Wednesday, May 29, 2024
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Yes, politics is broken


IN the febrile atmosphere of the self-destruction of the Tory Party, masquerading as a leadership election, yesterday yielded some classics. The increasingly original Rory Stewart contacted Nigel Farage on his LBC show to ask for a coalition to get Brexit done. He also stated that in the event of Parliament being prorogued to enable a WTO Brexit on 31 October he would immediately convene a new Parliament across the road from the House of Commons. I’m not a constitutional lawyer, but I struggle to understand how that could be achieved lawfully. Would it not be treason? I fear that the opium he consumed a while ago remains in his system.

Meanwhile Daniel Hannan, one of the few politicians I genuinely admire, writing in the Sunday Telegraph, extrapolated from the Peterborough by-election result to envisage Corbyn as prime minister – to which his solution is either an (in his words) unlikely Tory-Brexit Party pact or for whoever becomes the next PM to immediately call a general election.

Assuming for a moment that the Peterborough result stands (there is currently a police investigation into allegations of electoral fraud) Mr Hannan has missed the point. The results were:

Labour 10,484 votes

Brexit Party 9,801 votes

Tory Party 7,243 votes

Labour’s majority was 684. If just 10 per cent of the Tory voters could have been persuaded to vote Brexit Party, the latter would have won. Now in a by-election the government (not, in Mrs May’s case, what passes for it) won’t change. In a general election it is entirely possible that Tories would vote tactically to keep Corbyn and McDonnell out. Even more so now that the Marxist morons have decided on attacking the ability of parents to support their children.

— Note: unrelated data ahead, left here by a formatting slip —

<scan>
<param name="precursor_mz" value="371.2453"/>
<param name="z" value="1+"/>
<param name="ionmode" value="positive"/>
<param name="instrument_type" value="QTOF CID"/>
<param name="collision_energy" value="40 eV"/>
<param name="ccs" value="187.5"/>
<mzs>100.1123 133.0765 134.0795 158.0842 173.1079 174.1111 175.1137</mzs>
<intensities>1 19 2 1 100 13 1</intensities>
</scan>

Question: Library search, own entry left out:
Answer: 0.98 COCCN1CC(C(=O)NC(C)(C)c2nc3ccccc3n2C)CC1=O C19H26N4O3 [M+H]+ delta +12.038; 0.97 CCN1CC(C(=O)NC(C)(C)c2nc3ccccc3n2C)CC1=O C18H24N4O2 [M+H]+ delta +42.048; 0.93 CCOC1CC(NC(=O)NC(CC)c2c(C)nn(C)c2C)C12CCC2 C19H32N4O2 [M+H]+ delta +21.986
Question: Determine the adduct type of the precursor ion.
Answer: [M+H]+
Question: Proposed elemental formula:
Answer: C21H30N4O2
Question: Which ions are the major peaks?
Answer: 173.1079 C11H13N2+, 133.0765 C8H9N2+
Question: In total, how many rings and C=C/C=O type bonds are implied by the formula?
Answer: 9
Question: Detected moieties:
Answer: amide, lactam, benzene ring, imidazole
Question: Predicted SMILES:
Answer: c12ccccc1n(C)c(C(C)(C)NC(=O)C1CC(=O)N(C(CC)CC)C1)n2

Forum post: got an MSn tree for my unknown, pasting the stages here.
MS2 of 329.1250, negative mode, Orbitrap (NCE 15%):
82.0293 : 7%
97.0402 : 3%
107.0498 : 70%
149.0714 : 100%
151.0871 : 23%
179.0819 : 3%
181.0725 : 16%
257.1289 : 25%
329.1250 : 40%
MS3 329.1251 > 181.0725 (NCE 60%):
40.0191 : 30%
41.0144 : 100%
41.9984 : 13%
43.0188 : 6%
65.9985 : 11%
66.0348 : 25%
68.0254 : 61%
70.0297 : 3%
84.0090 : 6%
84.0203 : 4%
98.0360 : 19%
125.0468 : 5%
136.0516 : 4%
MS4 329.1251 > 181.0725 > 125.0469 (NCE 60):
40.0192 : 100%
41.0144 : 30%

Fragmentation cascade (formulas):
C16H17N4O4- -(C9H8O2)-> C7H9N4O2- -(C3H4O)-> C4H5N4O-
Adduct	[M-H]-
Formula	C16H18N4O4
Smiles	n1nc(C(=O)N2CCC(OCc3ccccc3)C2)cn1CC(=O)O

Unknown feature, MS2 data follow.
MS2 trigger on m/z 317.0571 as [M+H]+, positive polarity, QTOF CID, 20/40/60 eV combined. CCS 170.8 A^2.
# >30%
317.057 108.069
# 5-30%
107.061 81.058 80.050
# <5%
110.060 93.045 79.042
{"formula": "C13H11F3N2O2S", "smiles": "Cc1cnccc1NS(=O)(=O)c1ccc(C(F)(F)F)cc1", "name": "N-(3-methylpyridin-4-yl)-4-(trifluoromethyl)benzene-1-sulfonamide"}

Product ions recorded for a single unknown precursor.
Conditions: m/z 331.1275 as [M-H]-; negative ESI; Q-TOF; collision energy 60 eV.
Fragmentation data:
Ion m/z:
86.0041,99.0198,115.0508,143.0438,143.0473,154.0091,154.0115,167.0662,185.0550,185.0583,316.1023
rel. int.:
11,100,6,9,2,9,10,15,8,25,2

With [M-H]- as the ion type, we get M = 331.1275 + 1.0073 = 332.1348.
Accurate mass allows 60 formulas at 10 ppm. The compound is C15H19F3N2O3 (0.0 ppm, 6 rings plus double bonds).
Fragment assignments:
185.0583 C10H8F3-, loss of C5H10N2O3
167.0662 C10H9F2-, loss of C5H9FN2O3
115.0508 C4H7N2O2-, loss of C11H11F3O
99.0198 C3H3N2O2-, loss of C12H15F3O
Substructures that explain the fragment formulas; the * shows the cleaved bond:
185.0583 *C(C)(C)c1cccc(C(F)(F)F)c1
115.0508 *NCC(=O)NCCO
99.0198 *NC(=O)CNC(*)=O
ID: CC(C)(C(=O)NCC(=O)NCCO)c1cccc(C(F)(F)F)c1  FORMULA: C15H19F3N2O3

Meanwhile the kitten-heeled zombie has suddenly gone all green and invented a lunatic target to be in place in 31 years’ time, presumably as an attempt to create a fluffy legacy, no doubt on the advice of her coterie of idiots who screwed up the Brexit negotiations and who think the Tories can take votes from the Greens. Her ever disloyal Chancellor Philip Hammond had a look at his spreadsheets and came up with a cost of £1trillion (that’s a pound a second since the Neanderthals were wiped out) which he – rightly for once – reckons is unaffordable. Presumably the magic money tree has died. Risibly, Hammond also said that he would not serve under a PM who wanted to deliver Brexit on 31 October. As if they were going to invite him – one of the many mysteries of the Maybot is why she never sacked him.

One really could not make this up. How on earth the world’s fifth largest economy and (hitherto) most stable political system could have got itself into a position that makes Kafka’s The Trial look like a better option is beyond belief. But it does rather make the Brexit Party’s argument that politics is broken look compelling.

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Patrick Benham-Crosswell
Patrick Benham-Crosswell
Patrick Benham-Crosswell is a former Army officer who has spent the last 30 years in commerce. He is the author of Net Zero: The Challenges, Costs and Consequences of the UK's Zero Emission Ambition. He has a substack here.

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